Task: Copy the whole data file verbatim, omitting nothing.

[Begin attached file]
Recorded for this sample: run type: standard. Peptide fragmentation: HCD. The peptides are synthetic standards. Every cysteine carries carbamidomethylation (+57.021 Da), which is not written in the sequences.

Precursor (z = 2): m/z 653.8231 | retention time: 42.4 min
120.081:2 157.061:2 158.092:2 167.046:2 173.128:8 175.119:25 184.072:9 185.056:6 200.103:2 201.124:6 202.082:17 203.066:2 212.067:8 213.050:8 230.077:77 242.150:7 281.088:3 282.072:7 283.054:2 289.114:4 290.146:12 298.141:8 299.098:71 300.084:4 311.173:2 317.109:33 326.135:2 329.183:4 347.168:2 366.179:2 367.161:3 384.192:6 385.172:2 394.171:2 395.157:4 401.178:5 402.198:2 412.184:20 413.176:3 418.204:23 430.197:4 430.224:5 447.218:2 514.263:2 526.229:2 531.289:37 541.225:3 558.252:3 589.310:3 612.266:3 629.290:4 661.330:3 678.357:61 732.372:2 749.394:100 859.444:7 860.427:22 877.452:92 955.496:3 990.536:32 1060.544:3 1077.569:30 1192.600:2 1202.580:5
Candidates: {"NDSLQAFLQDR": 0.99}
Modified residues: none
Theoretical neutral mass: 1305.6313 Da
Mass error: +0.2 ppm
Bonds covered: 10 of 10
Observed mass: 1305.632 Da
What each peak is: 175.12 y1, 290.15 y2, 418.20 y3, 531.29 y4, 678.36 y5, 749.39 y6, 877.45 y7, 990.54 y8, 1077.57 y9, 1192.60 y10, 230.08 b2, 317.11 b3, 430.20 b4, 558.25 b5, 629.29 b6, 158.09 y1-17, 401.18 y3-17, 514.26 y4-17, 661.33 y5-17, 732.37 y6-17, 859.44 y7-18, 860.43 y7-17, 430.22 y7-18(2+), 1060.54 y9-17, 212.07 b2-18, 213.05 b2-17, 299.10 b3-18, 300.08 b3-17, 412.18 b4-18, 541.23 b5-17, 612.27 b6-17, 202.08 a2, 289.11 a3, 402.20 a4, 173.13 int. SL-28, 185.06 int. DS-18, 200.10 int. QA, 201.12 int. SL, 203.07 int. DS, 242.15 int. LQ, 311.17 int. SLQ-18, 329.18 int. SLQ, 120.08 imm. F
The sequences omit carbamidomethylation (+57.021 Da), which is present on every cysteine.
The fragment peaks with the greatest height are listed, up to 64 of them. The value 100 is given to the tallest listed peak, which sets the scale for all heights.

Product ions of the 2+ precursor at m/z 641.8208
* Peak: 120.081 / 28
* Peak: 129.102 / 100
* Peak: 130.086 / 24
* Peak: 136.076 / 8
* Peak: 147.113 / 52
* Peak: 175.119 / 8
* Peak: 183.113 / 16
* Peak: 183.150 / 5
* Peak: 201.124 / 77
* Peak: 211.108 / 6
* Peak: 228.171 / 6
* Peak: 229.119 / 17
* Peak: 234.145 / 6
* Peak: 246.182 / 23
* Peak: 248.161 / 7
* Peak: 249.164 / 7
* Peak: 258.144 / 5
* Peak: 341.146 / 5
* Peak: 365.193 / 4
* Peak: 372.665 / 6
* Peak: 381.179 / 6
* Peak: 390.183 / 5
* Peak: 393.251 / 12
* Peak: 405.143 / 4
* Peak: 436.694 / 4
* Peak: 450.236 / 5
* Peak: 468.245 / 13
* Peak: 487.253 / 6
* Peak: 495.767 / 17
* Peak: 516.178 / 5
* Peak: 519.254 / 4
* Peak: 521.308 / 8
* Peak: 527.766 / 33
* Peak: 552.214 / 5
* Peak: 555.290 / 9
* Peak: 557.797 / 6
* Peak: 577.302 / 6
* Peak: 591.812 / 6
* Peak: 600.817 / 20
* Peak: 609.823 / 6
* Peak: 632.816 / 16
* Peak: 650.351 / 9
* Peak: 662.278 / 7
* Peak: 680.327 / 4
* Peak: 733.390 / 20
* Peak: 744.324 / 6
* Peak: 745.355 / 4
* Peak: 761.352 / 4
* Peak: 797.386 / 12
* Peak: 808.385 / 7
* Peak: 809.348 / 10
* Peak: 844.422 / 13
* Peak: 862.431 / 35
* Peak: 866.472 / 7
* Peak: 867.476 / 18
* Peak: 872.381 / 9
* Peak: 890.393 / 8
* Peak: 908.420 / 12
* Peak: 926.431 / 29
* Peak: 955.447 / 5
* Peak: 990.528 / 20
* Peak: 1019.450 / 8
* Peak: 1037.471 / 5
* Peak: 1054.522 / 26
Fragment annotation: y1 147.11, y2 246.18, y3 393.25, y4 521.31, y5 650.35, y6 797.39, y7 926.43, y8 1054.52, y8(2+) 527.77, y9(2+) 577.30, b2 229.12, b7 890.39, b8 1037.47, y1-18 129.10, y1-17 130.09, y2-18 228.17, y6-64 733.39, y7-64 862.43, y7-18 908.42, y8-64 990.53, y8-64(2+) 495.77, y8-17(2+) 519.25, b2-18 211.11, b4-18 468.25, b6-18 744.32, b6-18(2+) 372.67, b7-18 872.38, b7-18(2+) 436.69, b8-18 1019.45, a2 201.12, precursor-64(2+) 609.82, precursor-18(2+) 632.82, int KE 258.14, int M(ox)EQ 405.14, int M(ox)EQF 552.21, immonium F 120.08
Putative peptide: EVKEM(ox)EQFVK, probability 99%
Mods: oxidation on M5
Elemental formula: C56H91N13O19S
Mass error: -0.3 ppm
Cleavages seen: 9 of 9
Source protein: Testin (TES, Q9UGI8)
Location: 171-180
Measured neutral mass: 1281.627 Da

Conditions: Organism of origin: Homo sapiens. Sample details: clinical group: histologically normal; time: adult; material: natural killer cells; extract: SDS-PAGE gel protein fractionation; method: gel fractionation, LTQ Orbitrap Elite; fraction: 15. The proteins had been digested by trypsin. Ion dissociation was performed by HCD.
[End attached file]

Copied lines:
Recorded for this sample: run type: standard. Peptide fragmentation: HCD. The peptides are synthetic standards. Every cysteine carries carbamidomethylation (+57.021 Da), which is not written in the sequences.

Precursor (z = 2): m/z 653.8231 | retention time: 42.4 min
120.081:2 157.061:2 158.092:2 167.046:2 173.128:8 175.119:25 184.072:9 185.056:6 200.103:2 201.124:6 202.082:17 203.066:2 212.067:8 213.050:8 230.077:77 242.150:7 281.088:3 282.072:7 283.054:2 289.114:4 290.146:12 298.141:8 299.098:71 300.084:4 311.173:2 317.109:33 326.135:2 329.183:4 347.168:2 366.179:2 367.161:3 384.192:6 385.172:2 394.171:2 395.157:4 401.178:5 402.198:2 412.184:20 413.176:3 418.204:23 430.197:4 430.224:5 447.218:2 514.263:2 526.229:2 531.289:37 541.225:3 558.252:3 589.310:3 612.266:3 629.290:4 661.330:3 678.357:61 732.372:2 749.394:100 859.444:7 860.427:22 877.452:92 955.496:3 990.536:32 1060.544:3 1077.569:30 1192.600:2 1202.580:5
Candidates: {"NDSLQAFLQDR": 0.99}
Modified residues: none
Theoretical neutral mass: 1305.6313 Da
Mass error: +0.2 ppm
Bonds covered: 10 of 10
Observed mass: 1305.632 Da
What each peak is: 175.12 y1, 290.15 y2, 418.20 y3, 531.29 y4, 678.36 y5, 749.39 y6, 877.45 y7, 990.54 y8, 1077.57 y9, 1192.60 y10, 230.08 b2, 317.11 b3, 430.20 b4, 558.25 b5, 629.29 b6, 158.09 y1-17, 401.18 y3-17, 514.26 y4-17, 661.33 y5-17, 732.37 y6-17, 859.44 y7-18, 860.43 y7-17, 430.22 y7-18(2+), 1060.54 y9-17, 212.07 b2-18, 213.05 b2-17, 299.10 b3-18, 300.08 b3-17, 412.18 b4-18, 541.23 b5-17, 612.27 b6-17, 202.08 a2, 289.11 a3, 402.20 a4, 173.13 int. SL-28, 185.06 int. DS-18, 200.10 int. QA, 201.12 int. SL, 203.07 int. DS, 242.15 int. LQ, 311.17 int. SLQ-18, 329.18 int. SLQ, 120.08 imm. F
The sequences omit carbamidomethylation (+57.021 Da), which is present on every cysteine.
The fragment peaks with the greatest height are listed, up to 64 of them. The value 100 is given to the tallest listed peak, which sets the scale for all heights.

Product ions of the 2+ precursor at m/z 641.8208
* Peak: 120.081 / 28
* Peak: 129.102 / 100
* Peak: 130.086 / 24
* Peak: 136.076 / 8
* Peak: 147.113 / 52
* Peak: 175.119 / 8
* Peak: 183.113 / 16
* Peak: 183.150 / 5
* Peak: 201.124 / 77
* Peak: 211.108 / 6
* Peak: 228.171 / 6
* Peak: 229.119 / 17
* Peak: 234.145 / 6
* Peak: 246.182 / 23
* Peak: 248.161 / 7
* Peak: 249.164 / 7
* Peak: 258.144 / 5
* Peak: 341.146 / 5
* Peak: 365.193 / 4
* Peak: 372.665 / 6
* Peak: 381.179 / 6
* Peak: 390.183 / 5
* Peak: 393.251 / 12
* Peak: 405.143 / 4
* Peak: 436.694 / 4
* Peak: 450.236 / 5
* Peak: 468.245 / 13
* Peak: 487.253 / 6
* Peak: 495.767 / 17
* Peak: 516.178 / 5
* Peak: 519.254 / 4
* Peak: 521.308 / 8
* Peak: 527.766 / 33
* Peak: 552.214 / 5
* Peak: 555.290 / 9
* Peak: 557.797 / 6
* Peak: 577.302 / 6
* Peak: 591.812 / 6
* Peak: 600.817 / 20
* Peak: 609.823 / 6
* Peak: 632.816 / 16
* Peak: 650.351 / 9
* Peak: 662.278 / 7
* Peak: 680.327 / 4
* Peak: 733.390 / 20
* Peak: 744.324 / 6
* Peak: 745.355 / 4
* Peak: 761.352 / 4
* Peak: 797.386 / 12
* Peak: 808.385 / 7
* Peak: 809.348 / 10
* Peak: 844.422 / 13
* Peak: 862.431 / 35
* Peak: 866.472 / 7
* Peak: 867.476 / 18
* Peak: 872.381 / 9
* Peak: 890.393 / 8
* Peak: 908.420 / 12
* Peak: 926.431 / 29
* Peak: 955.447 / 5
* Peak: 990.528 / 20
* Peak: 1019.450 / 8
* Peak: 1037.471 / 5
* Peak: 1054.522 / 26
Fragment annotation: y1 147.11, y2 246.18, y3 393.25, y4 521.31, y5 650.35, y6 797.39, y7 926.43, y8 1054.52, y8(2+) 527.77, y9(2+) 577.30, b2 229.12, b7 890.39, b8 1037.47, y1-18 129.10, y1-17 130.09, y2-18 228.17, y6-64 733.39, y7-64 862.43, y7-18 908.42, y8-64 990.53, y8-64(2+) 495.77, y8-17(2+) 519.25, b2-18 211.11, b4-18 468.25, b6-18 744.32, b6-18(2+) 372.67, b7-18 872.38, b7-18(2+) 436.69, b8-18 1019.45, a2 201.12, precursor-64(2+) 609.82, precursor-18(2+) 632.82, int KE 258.14, int M(ox)EQ 405.14, int M(ox)EQF 552.21, immonium F 120.08
Putative peptide: EVKEM(ox)EQFVK, probability 99%
Mods: oxidation on M5
Elemental formula: C56H91N13O19S
Mass error: -0.3 ppm
Cleavages seen: 9 of 9
Source protein: Testin (TES, Q9UGI8)
Location: 171-180
Measured neutral mass: 1281.627 Da

Conditions: Organism of origin: Homo sapiens. Sample details: clinical group: histologically normal; time: adult; material: natural killer cells; extract: SDS-PAGE gel protein fractionation; method: gel fractionation, LTQ Orbitrap Elite; fraction: 15. The proteins had been digested by trypsin. Ion dissociation was performed by HCD.